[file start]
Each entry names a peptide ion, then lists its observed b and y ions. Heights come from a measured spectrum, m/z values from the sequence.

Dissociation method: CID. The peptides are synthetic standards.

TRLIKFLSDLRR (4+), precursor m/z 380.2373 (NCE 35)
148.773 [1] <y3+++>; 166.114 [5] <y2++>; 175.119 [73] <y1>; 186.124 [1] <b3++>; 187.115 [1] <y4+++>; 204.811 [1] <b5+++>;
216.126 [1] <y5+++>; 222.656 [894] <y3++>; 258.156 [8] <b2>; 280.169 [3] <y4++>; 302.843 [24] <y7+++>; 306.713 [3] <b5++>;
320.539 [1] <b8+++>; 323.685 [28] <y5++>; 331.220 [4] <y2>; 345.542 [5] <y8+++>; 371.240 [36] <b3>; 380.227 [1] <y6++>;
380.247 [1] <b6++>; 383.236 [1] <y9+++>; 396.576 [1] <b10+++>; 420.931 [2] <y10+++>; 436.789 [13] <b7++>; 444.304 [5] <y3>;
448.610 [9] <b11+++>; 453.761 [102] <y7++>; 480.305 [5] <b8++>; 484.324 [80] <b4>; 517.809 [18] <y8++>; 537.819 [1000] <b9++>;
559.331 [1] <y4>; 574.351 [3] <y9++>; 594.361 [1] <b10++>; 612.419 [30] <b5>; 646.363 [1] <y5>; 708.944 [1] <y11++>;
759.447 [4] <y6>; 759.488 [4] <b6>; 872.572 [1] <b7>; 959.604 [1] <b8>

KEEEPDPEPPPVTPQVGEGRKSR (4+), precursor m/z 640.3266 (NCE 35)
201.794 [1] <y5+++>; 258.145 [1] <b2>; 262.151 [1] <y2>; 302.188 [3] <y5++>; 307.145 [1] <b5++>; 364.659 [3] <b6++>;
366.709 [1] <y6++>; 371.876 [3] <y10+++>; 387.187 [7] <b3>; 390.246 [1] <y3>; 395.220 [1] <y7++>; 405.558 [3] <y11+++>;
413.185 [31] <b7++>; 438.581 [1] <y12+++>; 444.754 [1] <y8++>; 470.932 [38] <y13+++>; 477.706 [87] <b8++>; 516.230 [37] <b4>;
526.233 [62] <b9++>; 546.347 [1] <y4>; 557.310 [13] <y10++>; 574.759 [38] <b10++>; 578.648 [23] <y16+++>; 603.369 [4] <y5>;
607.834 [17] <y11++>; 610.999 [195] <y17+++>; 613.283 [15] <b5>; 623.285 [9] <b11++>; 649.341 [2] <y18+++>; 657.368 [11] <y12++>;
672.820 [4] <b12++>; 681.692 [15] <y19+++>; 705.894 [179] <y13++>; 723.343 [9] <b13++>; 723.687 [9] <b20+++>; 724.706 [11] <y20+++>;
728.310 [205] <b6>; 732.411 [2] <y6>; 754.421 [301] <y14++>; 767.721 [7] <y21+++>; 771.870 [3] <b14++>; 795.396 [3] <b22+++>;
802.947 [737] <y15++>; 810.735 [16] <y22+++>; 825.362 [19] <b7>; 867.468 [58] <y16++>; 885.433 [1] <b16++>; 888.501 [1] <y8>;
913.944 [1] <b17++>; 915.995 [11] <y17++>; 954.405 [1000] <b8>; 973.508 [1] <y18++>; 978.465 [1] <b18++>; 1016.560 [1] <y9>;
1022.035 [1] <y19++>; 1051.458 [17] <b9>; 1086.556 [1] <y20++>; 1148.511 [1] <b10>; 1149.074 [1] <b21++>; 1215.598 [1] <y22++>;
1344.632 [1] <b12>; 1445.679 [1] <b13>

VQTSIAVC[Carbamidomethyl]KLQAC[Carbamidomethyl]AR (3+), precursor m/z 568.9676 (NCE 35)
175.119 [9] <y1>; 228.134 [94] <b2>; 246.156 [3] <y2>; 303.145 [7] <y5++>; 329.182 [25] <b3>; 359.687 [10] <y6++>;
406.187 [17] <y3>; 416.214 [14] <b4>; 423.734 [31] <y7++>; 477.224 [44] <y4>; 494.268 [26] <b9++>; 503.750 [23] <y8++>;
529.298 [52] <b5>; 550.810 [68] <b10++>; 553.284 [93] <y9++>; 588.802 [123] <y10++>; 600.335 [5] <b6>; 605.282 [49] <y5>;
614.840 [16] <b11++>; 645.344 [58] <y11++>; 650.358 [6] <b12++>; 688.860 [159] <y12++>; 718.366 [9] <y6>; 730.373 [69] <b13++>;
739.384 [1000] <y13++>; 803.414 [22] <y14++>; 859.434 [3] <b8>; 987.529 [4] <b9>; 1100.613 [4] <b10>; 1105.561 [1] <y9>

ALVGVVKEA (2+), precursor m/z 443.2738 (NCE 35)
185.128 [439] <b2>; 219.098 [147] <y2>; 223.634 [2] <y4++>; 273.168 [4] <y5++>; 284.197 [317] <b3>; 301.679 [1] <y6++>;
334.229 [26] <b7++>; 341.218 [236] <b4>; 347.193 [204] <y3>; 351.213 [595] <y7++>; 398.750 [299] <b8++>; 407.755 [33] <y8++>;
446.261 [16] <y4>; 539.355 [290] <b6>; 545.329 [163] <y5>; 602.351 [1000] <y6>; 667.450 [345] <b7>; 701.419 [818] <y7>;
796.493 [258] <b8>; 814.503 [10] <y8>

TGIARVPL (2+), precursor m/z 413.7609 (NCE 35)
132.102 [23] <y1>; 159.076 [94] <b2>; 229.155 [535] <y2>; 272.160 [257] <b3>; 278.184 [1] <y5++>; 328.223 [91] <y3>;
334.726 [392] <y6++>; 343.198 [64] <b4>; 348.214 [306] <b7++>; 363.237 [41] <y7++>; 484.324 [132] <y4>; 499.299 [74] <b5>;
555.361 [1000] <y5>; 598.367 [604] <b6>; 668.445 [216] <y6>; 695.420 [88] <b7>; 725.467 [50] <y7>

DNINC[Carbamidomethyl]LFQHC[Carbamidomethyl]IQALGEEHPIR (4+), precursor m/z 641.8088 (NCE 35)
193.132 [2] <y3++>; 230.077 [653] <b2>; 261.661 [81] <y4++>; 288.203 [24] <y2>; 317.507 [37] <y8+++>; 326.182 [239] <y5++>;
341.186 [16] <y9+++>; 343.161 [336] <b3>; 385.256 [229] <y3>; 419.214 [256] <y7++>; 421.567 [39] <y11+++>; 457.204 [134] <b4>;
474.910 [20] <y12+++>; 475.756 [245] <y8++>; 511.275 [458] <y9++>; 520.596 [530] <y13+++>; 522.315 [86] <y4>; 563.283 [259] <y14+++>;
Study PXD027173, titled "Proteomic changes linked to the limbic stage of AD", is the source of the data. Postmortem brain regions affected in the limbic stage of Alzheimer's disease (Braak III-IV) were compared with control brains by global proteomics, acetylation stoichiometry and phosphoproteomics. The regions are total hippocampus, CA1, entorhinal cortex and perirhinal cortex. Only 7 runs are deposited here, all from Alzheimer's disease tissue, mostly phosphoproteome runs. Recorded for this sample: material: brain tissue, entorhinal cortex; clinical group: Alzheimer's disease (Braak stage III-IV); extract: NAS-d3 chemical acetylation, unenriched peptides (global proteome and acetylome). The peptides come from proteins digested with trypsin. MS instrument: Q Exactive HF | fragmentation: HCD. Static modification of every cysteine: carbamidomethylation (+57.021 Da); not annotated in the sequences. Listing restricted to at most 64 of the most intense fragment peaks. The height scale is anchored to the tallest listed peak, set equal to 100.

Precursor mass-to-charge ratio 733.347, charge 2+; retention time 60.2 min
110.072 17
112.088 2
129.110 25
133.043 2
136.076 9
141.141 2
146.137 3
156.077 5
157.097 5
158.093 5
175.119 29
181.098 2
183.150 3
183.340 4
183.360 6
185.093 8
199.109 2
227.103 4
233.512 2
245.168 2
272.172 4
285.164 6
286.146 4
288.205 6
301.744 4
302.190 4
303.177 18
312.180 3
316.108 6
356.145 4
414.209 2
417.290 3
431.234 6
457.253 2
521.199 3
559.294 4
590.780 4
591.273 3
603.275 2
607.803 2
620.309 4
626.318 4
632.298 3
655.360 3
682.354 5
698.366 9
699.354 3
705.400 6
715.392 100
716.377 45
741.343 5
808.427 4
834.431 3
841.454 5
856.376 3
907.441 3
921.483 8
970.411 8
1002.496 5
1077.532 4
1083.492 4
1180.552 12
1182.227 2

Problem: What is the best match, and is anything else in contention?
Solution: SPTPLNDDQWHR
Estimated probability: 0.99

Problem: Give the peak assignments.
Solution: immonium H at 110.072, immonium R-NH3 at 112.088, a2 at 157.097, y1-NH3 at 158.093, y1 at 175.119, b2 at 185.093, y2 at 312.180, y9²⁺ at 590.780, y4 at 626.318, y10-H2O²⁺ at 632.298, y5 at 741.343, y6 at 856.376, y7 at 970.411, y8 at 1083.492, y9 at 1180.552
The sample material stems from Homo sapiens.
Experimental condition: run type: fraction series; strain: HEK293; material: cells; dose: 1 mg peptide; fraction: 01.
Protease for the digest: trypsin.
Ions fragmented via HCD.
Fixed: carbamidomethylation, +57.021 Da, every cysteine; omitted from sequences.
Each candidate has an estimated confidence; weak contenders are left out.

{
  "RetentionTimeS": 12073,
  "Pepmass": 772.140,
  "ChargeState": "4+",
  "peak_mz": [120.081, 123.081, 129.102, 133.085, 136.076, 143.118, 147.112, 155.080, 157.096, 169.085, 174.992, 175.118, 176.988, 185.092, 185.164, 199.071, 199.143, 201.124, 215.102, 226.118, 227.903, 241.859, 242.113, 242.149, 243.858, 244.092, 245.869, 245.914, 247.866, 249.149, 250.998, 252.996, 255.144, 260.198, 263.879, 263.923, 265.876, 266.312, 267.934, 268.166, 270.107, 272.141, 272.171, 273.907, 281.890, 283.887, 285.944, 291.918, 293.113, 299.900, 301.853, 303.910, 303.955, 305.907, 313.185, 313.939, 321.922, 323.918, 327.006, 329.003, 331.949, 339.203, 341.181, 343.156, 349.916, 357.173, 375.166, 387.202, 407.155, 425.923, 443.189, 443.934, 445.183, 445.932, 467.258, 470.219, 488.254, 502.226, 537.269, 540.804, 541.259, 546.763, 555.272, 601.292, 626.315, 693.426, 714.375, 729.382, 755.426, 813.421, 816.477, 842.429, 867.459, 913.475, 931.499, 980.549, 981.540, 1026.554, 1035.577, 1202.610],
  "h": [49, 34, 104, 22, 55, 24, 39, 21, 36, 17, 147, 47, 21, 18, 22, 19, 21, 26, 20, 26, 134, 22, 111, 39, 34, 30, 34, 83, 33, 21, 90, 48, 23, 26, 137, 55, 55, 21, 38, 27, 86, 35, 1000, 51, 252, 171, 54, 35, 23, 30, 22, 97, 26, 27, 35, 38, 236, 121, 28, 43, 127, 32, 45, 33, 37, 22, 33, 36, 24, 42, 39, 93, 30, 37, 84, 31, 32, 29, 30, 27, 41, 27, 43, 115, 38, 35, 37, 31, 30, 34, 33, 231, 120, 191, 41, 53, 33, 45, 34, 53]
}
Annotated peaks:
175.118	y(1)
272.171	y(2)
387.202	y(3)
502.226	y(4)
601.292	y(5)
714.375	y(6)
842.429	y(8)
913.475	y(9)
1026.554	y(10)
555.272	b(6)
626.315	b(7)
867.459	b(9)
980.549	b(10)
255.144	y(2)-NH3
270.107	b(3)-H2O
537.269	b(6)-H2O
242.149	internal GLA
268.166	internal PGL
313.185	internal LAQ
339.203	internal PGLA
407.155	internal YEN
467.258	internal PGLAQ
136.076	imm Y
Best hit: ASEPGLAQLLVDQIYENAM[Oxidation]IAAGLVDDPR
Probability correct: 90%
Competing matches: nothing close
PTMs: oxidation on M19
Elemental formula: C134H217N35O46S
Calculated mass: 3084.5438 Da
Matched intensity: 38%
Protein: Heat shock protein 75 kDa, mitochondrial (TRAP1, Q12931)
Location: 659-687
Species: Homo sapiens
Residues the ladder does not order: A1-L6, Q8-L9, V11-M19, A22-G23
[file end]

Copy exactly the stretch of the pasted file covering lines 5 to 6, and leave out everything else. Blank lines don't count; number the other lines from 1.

216.126 [1] <y5+++>; 222.656 [894] <y3++>; 258.156 [8] <b2>; 280.169 [3] <y4++>; 302.843 [24] <y7+++>; 306.713 [3] <b5++>;
320.539 [1] <b8+++>; 323.685 [28] <y5++>; 331.220 [4] <y2>; 345.542 [5] <y8+++>; 371.240 [36] <b3>; 380.227 [1] <y6++>;